Today, we look to see what Suzanne Somers’ two failed pilots were for CBS after she left Three’s Company.
In Pop Culture Questions Answered, I answer whatever questions you folks might have about movies, TV, music or whatever (feel free to e-mail questions to me at brian@pop culture references.com).
Recently, I did a TV Legends Revealed about Suzanne Somers’ exit from Three’s Company. I noted that she and her husband/manager had a deal at CBS for a 13-episode series for whenever her deal with Three’s Company ended. As it turned out, that deal ended after the 1980-81 TV season, as Three’s Company parted ways with her after its fifth season.
Of course, as you likely know by now, Somers never actually DID a TV series for CBS. The only remnant we have of her CBS deal is a special she did for CBS in early 1982, a way to get her name out there at CBS while they worked on her new series (that special was meant to air in 1981, but as Somers noted in 1982, the special, shot on a naval carrier, ran into multiple delays, “The first time we were delayed by the writers’ strike, the second delay wascaused by the Iraq jet incident and the third time by the flight deck plane crash on the (USS) Nimitz.”
Reader Jim S. wrote in to ask what her CBS show WOULD have been about.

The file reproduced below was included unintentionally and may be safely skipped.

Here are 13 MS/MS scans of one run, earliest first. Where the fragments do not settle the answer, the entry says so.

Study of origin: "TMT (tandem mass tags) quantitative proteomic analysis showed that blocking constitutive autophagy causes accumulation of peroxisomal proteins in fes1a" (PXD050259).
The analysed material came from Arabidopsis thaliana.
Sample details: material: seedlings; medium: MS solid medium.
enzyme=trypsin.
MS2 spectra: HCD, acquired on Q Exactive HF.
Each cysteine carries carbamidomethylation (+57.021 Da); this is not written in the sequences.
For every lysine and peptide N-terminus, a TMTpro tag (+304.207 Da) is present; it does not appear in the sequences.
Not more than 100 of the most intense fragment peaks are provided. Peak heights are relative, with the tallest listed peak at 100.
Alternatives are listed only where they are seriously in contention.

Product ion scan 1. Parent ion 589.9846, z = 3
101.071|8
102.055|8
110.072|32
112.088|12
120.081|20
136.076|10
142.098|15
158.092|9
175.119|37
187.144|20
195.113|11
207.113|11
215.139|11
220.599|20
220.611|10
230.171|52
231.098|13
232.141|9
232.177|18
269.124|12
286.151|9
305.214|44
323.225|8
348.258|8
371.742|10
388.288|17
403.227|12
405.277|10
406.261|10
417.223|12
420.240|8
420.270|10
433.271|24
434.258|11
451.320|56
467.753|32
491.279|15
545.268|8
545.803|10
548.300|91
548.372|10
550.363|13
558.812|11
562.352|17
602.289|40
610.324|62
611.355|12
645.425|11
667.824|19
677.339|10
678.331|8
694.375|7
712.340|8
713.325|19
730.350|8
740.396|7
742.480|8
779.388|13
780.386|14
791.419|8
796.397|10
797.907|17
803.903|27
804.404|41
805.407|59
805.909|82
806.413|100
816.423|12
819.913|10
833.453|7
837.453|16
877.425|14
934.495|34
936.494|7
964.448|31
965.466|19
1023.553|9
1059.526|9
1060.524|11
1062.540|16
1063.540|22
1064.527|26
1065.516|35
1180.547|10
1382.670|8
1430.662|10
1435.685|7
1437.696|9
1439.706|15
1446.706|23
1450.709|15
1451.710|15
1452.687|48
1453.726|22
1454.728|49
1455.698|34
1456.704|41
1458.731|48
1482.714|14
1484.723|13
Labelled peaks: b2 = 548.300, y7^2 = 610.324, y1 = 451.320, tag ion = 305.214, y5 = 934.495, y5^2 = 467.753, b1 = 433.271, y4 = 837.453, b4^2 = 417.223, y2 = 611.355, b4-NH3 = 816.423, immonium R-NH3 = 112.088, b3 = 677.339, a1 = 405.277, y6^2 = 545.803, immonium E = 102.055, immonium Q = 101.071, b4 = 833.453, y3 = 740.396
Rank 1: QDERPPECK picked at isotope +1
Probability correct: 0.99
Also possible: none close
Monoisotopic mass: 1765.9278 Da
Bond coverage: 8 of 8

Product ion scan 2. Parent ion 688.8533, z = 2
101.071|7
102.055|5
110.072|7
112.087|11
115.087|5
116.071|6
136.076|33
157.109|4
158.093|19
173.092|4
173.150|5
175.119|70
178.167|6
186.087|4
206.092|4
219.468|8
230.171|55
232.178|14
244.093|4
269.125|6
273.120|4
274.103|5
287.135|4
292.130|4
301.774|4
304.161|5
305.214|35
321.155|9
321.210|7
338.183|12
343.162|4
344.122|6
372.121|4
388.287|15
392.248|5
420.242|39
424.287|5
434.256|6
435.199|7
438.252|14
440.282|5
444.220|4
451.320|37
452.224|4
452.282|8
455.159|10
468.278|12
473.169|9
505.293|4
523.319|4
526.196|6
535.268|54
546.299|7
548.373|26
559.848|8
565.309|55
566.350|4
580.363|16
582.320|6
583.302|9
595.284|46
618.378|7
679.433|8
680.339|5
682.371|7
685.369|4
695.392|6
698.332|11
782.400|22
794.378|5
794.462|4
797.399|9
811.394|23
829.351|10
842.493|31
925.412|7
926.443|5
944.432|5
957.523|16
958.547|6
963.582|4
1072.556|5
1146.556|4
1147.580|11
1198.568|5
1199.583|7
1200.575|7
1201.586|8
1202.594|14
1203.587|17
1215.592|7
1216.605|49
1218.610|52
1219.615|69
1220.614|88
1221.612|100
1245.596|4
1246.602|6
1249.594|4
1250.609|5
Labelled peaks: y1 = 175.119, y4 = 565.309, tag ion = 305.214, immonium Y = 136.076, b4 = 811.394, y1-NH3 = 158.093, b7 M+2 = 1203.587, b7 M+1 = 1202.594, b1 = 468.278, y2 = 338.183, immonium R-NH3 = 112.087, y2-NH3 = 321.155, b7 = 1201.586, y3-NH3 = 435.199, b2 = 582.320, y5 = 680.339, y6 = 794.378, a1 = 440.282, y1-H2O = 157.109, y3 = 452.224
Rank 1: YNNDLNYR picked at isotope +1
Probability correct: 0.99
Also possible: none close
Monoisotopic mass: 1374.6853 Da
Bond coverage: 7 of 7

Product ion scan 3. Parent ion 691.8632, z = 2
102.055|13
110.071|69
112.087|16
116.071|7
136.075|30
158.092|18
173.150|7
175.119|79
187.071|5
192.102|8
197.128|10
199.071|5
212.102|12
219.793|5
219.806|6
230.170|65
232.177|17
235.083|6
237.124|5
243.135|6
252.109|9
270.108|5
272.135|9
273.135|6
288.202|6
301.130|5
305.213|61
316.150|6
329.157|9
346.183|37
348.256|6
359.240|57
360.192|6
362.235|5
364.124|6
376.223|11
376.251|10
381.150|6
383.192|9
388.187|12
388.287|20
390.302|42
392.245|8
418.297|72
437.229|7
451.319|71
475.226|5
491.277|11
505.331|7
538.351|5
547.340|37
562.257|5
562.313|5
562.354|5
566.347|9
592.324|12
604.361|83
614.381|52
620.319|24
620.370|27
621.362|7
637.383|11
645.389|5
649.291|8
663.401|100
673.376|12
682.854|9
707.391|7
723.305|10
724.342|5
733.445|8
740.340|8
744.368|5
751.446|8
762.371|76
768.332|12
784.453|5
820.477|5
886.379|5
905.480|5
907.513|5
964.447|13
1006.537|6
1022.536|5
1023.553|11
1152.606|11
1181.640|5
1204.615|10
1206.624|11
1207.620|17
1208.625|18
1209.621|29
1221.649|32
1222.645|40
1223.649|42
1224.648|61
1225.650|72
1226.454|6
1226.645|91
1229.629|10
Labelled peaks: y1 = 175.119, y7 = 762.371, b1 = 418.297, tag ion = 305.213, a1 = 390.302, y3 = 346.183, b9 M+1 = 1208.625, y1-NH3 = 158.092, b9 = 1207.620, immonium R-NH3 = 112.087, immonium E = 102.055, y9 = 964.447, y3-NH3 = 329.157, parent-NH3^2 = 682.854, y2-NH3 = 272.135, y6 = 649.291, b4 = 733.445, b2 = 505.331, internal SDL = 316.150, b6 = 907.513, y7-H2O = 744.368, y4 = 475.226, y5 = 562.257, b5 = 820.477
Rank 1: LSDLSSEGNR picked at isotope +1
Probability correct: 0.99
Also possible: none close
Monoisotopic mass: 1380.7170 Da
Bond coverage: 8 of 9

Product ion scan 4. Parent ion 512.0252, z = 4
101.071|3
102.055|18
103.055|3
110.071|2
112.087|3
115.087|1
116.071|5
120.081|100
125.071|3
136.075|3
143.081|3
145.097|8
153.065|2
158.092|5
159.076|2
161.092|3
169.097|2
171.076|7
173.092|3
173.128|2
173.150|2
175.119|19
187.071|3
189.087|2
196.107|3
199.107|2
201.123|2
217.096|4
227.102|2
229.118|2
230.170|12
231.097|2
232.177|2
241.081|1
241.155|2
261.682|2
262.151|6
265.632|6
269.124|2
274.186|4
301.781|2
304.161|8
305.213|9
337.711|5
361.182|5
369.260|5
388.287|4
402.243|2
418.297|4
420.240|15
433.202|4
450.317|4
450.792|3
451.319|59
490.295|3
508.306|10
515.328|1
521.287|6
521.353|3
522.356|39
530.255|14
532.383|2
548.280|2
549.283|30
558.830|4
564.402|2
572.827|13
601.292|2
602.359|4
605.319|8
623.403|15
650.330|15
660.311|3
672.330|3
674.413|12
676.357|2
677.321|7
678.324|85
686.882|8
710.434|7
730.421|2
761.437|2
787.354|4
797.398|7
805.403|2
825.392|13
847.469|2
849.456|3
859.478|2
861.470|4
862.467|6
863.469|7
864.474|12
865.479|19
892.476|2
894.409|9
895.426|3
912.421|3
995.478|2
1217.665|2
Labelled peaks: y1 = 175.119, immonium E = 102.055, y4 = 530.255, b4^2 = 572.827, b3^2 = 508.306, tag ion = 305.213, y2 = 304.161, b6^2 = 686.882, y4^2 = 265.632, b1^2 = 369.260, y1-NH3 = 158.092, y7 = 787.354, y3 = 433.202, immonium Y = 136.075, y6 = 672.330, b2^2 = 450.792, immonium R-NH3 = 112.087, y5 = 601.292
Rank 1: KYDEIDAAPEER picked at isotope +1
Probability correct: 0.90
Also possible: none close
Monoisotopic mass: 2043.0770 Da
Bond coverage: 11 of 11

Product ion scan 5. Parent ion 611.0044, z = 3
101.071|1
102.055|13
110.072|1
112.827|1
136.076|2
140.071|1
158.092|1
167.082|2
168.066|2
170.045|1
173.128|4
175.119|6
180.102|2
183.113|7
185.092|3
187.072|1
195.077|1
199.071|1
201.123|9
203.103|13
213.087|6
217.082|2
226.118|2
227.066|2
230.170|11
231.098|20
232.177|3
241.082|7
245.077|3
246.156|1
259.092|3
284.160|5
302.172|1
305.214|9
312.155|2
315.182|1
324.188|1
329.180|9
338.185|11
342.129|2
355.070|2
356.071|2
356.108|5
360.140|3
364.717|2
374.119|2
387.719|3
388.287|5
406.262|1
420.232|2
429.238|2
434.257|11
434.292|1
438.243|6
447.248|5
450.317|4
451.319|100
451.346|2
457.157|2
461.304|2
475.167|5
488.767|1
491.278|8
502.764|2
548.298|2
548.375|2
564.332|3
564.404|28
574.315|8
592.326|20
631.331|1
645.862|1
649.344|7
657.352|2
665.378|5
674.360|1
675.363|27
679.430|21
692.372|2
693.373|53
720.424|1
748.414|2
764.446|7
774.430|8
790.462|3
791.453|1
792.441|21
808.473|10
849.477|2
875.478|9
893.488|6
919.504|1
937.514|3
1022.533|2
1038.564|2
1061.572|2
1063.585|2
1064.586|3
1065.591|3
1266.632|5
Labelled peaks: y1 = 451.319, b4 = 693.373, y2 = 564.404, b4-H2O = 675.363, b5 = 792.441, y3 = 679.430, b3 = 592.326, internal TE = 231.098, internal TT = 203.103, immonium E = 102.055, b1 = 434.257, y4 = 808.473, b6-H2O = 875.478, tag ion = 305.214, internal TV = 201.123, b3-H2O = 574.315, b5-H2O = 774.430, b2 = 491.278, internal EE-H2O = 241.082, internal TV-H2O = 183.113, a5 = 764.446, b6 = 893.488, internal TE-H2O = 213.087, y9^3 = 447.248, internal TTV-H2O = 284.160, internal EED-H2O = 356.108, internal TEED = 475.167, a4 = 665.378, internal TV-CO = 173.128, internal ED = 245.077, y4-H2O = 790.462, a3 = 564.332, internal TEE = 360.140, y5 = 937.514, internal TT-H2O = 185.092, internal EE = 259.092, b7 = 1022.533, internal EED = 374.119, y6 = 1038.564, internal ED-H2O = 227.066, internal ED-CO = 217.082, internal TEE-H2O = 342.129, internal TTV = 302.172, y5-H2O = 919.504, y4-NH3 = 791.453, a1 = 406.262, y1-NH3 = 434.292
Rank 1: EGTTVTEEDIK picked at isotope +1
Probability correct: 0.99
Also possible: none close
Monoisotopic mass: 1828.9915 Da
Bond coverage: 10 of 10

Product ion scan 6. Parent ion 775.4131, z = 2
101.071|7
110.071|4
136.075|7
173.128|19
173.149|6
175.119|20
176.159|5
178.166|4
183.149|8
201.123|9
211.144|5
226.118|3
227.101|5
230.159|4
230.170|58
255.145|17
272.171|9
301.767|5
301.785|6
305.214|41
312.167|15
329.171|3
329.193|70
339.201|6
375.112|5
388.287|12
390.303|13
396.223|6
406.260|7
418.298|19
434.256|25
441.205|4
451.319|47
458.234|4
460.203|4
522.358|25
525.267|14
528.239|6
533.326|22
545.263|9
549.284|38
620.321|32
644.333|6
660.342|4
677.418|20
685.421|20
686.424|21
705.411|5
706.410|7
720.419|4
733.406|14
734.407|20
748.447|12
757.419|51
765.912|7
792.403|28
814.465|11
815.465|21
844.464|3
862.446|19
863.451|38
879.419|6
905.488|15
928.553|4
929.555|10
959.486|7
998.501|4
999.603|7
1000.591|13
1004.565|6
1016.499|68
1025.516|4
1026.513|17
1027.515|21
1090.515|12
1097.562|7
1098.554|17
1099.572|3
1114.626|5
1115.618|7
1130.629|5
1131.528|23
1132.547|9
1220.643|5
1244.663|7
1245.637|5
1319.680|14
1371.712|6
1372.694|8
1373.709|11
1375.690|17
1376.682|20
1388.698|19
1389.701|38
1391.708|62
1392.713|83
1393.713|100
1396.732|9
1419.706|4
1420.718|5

Well, as it turned out, CBS gave her two shots at a series. They did two pilots (with the two episodes both counting towards the promised 13 episodes of the deal it made with Somers), but after neither pilot worked, CBS just paid Somers for the remaining eleven episodes and called it a day. It was a surprising fall from grace for Somers, to go from the biggest sitcom in the country to not even being able to land a new series from CBS.
The first sitcom starred Somers as a flight attendant, with the episodes of the show taking place on an airplane. It was a novel concept, but the test audiences really hated it.
The next sitcom was based on a Norman Lear concept. It would be called The Suzanne Somers Show, where Somers would play Suzie Mahoney (Somers’ maiden name), a TV star of her own sitcom, Suzie, but also a single mother raising a six-year-old (played by Ryan Janis). The superintended of her building (William Windom, who won an Emmy for Best Actor in a Comedy Series for My World and Welcome to It, which I wrote about a while back. Windom would later be best known for his recurring role as the town doctor on Murder, She Wrote) and her next door neighbor (John Putch, as reader Herb noted, Putch was best known for his recurring role as Bob on One Day at a Time, Barbara’s friend who had a big crush on her), would be surrogate fathers for her kid, watching him while she was busy with her TV show.
Sounds like an attempt to do some of the same Three’s Company type gags, but with a kid involved, and possibly playing on some of the media attention to her departure from the series.
Thanks for the question, Jim!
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